With a population of just 700 people,
glacial winter conditions and no roads in or out, Churchill certainly
isn’t the obvious holiday destination.  But every November the
town fills to bursting with thousands who have travelled from far and
wide.  It’s here on the Hudson Bay in Canada that the sea ice
first starts to freeze, and it’s here that the local population of
polar bears gathers, ready to migrate north for the winter.

It was our last day in
Churchill, and having spent the previous two days exploring the
wilderness in a lumbering “tundra buggy” and getting up
close to the polar bears, our township tour seemed tame in

We were packed into a
geriatric yellow school bus, and trundled from place to place, taking
in the local church, the school and the docks.  Half-heartedly
we snapped away, trying to show willing to our ever enthusiastic
guide David.  Churchill isn’t Churchill without its ursine
inhabitants, and we couldn’t quite muster our previous enthusiasm. 
There were no noses pressed up to the window to catch a glimpse of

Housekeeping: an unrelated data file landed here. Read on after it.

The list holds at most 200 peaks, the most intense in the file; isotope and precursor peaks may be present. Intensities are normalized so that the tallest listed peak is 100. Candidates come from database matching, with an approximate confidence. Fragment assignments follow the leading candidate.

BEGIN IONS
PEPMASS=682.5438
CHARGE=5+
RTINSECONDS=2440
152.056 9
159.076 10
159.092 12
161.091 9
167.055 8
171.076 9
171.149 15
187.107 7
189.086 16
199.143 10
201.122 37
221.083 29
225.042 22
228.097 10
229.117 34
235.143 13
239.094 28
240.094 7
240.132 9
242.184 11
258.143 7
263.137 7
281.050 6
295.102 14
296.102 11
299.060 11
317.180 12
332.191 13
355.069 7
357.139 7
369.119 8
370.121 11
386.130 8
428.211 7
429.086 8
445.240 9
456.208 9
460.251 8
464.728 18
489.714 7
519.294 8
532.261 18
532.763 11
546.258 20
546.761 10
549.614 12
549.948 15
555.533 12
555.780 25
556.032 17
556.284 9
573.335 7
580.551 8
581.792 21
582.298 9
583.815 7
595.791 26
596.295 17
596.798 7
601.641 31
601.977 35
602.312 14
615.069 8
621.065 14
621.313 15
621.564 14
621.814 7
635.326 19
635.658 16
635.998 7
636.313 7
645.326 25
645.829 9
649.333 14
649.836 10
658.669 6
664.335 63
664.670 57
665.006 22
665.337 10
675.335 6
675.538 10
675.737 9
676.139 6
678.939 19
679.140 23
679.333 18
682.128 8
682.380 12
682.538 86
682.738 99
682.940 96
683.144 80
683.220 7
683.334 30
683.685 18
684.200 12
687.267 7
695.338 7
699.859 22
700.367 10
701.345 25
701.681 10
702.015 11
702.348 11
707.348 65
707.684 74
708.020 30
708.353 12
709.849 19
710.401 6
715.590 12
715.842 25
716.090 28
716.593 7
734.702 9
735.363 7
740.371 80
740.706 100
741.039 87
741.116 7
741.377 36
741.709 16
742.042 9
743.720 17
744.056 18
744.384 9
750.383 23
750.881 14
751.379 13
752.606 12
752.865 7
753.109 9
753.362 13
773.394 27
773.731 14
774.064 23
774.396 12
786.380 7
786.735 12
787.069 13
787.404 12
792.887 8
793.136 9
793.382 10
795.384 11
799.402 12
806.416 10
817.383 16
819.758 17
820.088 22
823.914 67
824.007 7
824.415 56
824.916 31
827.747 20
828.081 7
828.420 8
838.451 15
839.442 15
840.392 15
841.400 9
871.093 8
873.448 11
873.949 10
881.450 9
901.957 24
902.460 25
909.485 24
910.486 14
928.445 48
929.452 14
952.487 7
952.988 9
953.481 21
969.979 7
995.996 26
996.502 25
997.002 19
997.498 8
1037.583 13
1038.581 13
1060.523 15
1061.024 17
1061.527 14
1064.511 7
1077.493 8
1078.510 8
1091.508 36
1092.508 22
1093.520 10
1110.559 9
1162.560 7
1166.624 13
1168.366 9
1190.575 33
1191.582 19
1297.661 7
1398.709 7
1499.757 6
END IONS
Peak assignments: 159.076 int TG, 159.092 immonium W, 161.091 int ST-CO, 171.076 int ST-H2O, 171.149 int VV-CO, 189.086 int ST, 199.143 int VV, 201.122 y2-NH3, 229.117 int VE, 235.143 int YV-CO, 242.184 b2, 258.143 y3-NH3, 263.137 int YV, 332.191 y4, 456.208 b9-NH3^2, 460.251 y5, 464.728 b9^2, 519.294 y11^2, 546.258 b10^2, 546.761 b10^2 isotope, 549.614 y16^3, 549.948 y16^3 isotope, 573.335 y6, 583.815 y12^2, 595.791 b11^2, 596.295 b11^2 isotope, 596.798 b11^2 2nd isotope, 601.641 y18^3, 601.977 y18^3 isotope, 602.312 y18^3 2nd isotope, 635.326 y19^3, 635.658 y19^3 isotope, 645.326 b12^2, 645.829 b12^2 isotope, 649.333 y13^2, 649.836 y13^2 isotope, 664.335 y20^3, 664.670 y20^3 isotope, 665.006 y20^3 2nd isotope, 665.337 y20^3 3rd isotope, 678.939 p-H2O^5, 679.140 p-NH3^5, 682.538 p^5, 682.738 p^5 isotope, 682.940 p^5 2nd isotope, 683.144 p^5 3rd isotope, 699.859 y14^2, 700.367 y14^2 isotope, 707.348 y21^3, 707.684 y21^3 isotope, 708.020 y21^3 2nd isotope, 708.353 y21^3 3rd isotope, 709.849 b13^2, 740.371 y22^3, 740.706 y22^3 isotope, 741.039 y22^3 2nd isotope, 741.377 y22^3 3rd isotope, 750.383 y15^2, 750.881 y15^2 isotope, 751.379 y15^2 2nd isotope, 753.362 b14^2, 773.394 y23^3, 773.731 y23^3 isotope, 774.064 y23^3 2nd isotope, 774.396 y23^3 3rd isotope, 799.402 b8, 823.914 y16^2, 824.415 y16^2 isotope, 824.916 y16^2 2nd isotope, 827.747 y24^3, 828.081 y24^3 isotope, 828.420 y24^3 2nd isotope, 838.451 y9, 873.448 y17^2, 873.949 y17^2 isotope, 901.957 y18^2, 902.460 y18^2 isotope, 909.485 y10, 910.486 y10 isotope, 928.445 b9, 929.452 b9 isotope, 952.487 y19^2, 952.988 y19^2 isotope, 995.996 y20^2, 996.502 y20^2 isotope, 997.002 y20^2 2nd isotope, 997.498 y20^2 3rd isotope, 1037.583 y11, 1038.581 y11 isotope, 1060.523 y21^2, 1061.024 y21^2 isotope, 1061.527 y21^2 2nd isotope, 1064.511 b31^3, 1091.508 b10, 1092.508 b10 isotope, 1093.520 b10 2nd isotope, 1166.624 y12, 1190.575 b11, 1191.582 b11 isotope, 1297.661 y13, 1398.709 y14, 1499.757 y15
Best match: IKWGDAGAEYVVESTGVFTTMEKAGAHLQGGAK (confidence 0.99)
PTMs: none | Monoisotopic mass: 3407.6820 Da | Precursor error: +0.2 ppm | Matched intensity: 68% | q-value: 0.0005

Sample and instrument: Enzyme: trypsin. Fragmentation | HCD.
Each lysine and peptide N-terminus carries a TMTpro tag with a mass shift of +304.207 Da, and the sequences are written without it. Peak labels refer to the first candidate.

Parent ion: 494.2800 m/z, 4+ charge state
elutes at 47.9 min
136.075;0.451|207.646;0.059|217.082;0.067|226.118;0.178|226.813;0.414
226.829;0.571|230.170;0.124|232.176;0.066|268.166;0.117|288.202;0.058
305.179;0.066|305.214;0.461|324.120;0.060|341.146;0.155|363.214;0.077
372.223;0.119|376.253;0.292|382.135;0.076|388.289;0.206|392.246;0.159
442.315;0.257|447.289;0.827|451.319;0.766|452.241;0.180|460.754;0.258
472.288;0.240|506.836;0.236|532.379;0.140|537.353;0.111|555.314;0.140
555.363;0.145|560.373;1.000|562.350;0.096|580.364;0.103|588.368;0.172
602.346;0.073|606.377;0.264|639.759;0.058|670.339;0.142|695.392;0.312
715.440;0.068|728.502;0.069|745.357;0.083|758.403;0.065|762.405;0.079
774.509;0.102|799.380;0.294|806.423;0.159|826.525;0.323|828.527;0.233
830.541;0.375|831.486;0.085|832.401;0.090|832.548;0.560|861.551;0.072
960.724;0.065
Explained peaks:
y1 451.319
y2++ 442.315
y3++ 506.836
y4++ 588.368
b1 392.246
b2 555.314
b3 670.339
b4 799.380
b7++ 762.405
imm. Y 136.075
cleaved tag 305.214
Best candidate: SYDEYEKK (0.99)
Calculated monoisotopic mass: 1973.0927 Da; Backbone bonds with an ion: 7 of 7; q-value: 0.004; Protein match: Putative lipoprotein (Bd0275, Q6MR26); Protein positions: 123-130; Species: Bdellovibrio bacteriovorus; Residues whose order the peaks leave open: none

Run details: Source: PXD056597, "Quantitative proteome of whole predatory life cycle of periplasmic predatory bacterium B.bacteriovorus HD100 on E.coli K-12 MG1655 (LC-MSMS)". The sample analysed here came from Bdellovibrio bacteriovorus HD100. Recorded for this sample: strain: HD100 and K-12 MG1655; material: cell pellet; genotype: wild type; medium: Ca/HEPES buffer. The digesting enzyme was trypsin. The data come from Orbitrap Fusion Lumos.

the grain elevator, no squeals, oohs, or aahs.  It felt like an
anti-climax when all we wanted was to see the bears one last time.

Suddenly a cryptic message
came through on David’s walkie talkie.  “Pizza delivery at
10 o’clock”.  We were mystified, but David got very
excited.  Immediately the bus swung around, and we span through
the snowy streets back the way we had come, wheels squealing in
protest.  David swivelled in his seat to face us, clinging on as
we navigated the icy roads, a look of childlike glee on his face. 
“A pizza delivery”, he hissed excitedly, “that means
there’s going to be a bear drop”.

A bear drop, we were to
learn, is where a polar bear incarcerated in “bear jail” is
returned to the tundra by helicopter.  Bears that stray too
close to civilisation are tranquilised and sent here for a couple of
weeks on a starvation diet. It is natural for polar bears not to eat
at this time of year, and it means that the experience is not so
pleasant that the bears are encouraged to come back to town. 
According to David, the first year’s approach, where the bears were
fed, meant there was a queue of the ferocious beasts trying to break
into jail the following year.

A crowd of people was forming
outside the jail, and after a few agonising minutes some men emerged
from the building carrying a sedated cub.  They flopped it onto the
back seat of the waiting helicopter, and armed the pilot with a
large revolver.  The cub’s inert mother was wheeled out on a
large cart.  She was arranged carefully on a sturdy net, and as
the helicopter took off she was adjusted so her weight wouldn’t
unbalance the helicopter.  Off it whirred into the distance with
its precious cargo dangling below.  It was all over, and now we
felt ready to go home.